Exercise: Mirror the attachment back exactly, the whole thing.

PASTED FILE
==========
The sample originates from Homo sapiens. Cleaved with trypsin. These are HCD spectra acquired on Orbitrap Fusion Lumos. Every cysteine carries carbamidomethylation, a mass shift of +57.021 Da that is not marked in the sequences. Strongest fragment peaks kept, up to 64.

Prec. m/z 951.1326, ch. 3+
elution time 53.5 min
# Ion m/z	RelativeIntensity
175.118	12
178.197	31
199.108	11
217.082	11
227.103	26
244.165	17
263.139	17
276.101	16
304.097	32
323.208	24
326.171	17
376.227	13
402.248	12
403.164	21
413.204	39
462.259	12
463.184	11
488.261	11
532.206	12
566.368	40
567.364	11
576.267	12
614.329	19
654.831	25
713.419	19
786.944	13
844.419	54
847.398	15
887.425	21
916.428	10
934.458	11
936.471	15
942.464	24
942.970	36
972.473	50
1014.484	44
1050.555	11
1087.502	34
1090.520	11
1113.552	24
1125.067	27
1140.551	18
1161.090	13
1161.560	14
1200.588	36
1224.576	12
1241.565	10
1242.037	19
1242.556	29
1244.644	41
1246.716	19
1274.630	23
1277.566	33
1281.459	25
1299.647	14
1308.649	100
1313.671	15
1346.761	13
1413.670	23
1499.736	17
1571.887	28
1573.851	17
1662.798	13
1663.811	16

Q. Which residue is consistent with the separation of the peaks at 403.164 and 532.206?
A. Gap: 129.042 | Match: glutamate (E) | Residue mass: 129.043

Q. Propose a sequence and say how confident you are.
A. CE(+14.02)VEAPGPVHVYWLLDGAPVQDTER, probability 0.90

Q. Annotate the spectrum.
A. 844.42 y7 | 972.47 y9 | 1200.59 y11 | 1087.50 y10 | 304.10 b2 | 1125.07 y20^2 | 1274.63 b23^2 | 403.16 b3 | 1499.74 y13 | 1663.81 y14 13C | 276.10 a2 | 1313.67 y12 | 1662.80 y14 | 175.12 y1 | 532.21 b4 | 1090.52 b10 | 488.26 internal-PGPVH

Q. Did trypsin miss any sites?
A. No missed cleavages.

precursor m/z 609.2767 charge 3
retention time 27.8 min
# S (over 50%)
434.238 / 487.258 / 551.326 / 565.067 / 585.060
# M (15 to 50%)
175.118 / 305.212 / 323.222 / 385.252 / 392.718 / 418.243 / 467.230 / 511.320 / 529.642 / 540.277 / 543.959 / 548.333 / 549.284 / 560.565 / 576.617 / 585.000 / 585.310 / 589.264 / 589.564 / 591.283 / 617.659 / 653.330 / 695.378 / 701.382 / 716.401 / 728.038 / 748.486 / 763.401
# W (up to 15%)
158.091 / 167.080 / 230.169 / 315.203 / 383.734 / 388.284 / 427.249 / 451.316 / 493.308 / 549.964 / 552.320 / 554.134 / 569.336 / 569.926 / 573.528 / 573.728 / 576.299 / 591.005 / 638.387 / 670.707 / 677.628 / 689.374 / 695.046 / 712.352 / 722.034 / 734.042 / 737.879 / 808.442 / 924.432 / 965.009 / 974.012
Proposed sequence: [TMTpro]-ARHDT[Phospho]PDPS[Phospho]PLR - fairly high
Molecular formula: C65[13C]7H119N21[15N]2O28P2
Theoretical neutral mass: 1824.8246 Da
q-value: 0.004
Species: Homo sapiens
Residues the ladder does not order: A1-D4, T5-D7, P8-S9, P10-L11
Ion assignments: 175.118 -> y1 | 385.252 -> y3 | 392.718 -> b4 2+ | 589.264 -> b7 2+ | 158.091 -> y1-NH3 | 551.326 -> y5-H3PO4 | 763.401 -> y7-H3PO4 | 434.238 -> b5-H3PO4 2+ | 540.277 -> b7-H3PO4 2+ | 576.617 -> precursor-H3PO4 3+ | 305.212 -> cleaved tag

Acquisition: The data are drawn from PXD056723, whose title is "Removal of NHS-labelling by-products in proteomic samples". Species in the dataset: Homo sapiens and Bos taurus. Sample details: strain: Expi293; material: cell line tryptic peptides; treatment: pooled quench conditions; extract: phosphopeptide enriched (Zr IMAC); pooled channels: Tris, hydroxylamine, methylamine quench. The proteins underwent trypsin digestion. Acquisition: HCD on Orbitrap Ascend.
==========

The sample originates from Homo sapiens. Cleaved with trypsin. These are HCD spectra acquired on Orbitrap Fusion Lumos. Every cysteine carries carbamidomethylation, a mass shift of +57.021 Da that is not marked in the sequences. Strongest fragment peaks kept, up to 64.

Prec. m/z 951.1326, ch. 3+
elution time 53.5 min
# Ion m/z	RelativeIntensity
175.118	12
178.197	31
199.108	11
217.082	11
227.103	26
244.165	17
263.139	17
276.101	16
304.097	32
323.208	24
326.171	17
376.227	13
402.248	12
403.164	21
413.204	39
462.259	12
463.184	11
488.261	11
532.206	12
566.368	40
567.364	11
576.267	12
614.329	19
654.831	25
713.419	19
786.944	13
844.419	54
847.398	15
887.425	21
916.428	10
934.458	11
936.471	15
942.464	24
942.970	36
972.473	50
1014.484	44
1050.555	11
1087.502	34
1090.520	11
1113.552	24
1125.067	27
1140.551	18
1161.090	13
1161.560	14
1200.588	36
1224.576	12
1241.565	10
1242.037	19
1242.556	29
1244.644	41
1246.716	19
1274.630	23
1277.566	33
1281.459	25
1299.647	14
1308.649	100
1313.671	15
1346.761	13
1413.670	23
1499.736	17
1571.887	28
1573.851	17
1662.798	13
1663.811	16

Q. Which residue is consistent with the separation of the peaks at 403.164 and 532.206?
A. Gap: 129.042 | Match: glutamate (E) | Residue mass: 129.043

Q. Propose a sequence and say how confident you are.
A. CE(+14.02)VEAPGPVHVYWLLDGAPVQDTER, probability 0.90

Q. Annotate the spectrum.
A. 844.42 y7 | 972.47 y9 | 1200.59 y11 | 1087.50 y10 | 304.10 b2 | 1125.07 y20^2 | 1274.63 b23^2 | 403.16 b3 | 1499.74 y13 | 1663.81 y14 13C | 276.10 a2 | 1313.67 y12 | 1662.80 y14 | 175.12 y1 | 532.21 b4 | 1090.52 b10 | 488.26 internal-PGPVH

Q. Did trypsin miss any sites?
A. No missed cleavages.

precursor m/z 609.2767 charge 3
retention time 27.8 min
# S (over 50%)
434.238 / 487.258 / 551.326 / 565.067 / 585.060
# M (15 to 50%)
175.118 / 305.212 / 323.222 / 385.252 / 392.718 / 418.243 / 467.230 / 511.320 / 529.642 / 540.277 / 543.959 / 548.333 / 549.284 / 560.565 / 576.617 / 585.000 / 585.310 / 589.264 / 589.564 / 591.283 / 617.659 / 653.330 / 695.378 / 701.382 / 716.401 / 728.038 / 748.486 / 763.401
# W (up to 15%)
158.091 / 167.080 / 230.169 / 315.203 / 383.734 / 388.284 / 427.249 / 451.316 / 493.308 / 549.964 / 552.320 / 554.134 / 569.336 / 569.926 / 573.528 / 573.728 / 576.299 / 591.005 / 638.387 / 670.707 / 677.628 / 689.374 / 695.046 / 712.352 / 722.034 / 734.042 / 737.879 / 808.442 / 924.432 / 965.009 / 974.012
Proposed sequence: [TMTpro]-ARHDT[Phospho]PDPS[Phospho]PLR - fairly high
Molecular formula: C65[13C]7H119N21[15N]2O28P2
Theoretical neutral mass: 1824.8246 Da
q-value: 0.004
Species: Homo sapiens
Residues the ladder does not order: A1-D4, T5-D7, P8-S9, P10-L11
Ion assignments: 175.118 -> y1 | 385.252 -> y3 | 392.718 -> b4 2+ | 589.264 -> b7 2+ | 158.091 -> y1-NH3 | 551.326 -> y5-H3PO4 | 763.401 -> y7-H3PO4 | 434.238 -> b5-H3PO4 2+ | 540.277 -> b7-H3PO4 2+ | 576.617 -> precursor-H3PO4 3+ | 305.212 -> cleaved tag

Acquisition: The data are drawn from PXD056723, whose title is "Removal of NHS-labelling by-products in proteomic samples". Species in the dataset: Homo sapiens and Bos taurus. Sample details: strain: Expi293; material: cell line tryptic peptides; treatment: pooled quench conditions; extract: phosphopeptide enriched (Zr IMAC); pooled channels: Tris, hydroxylamine, methylamine quench. The proteins underwent trypsin digestion. Acquisition: HCD on Orbitrap Ascend.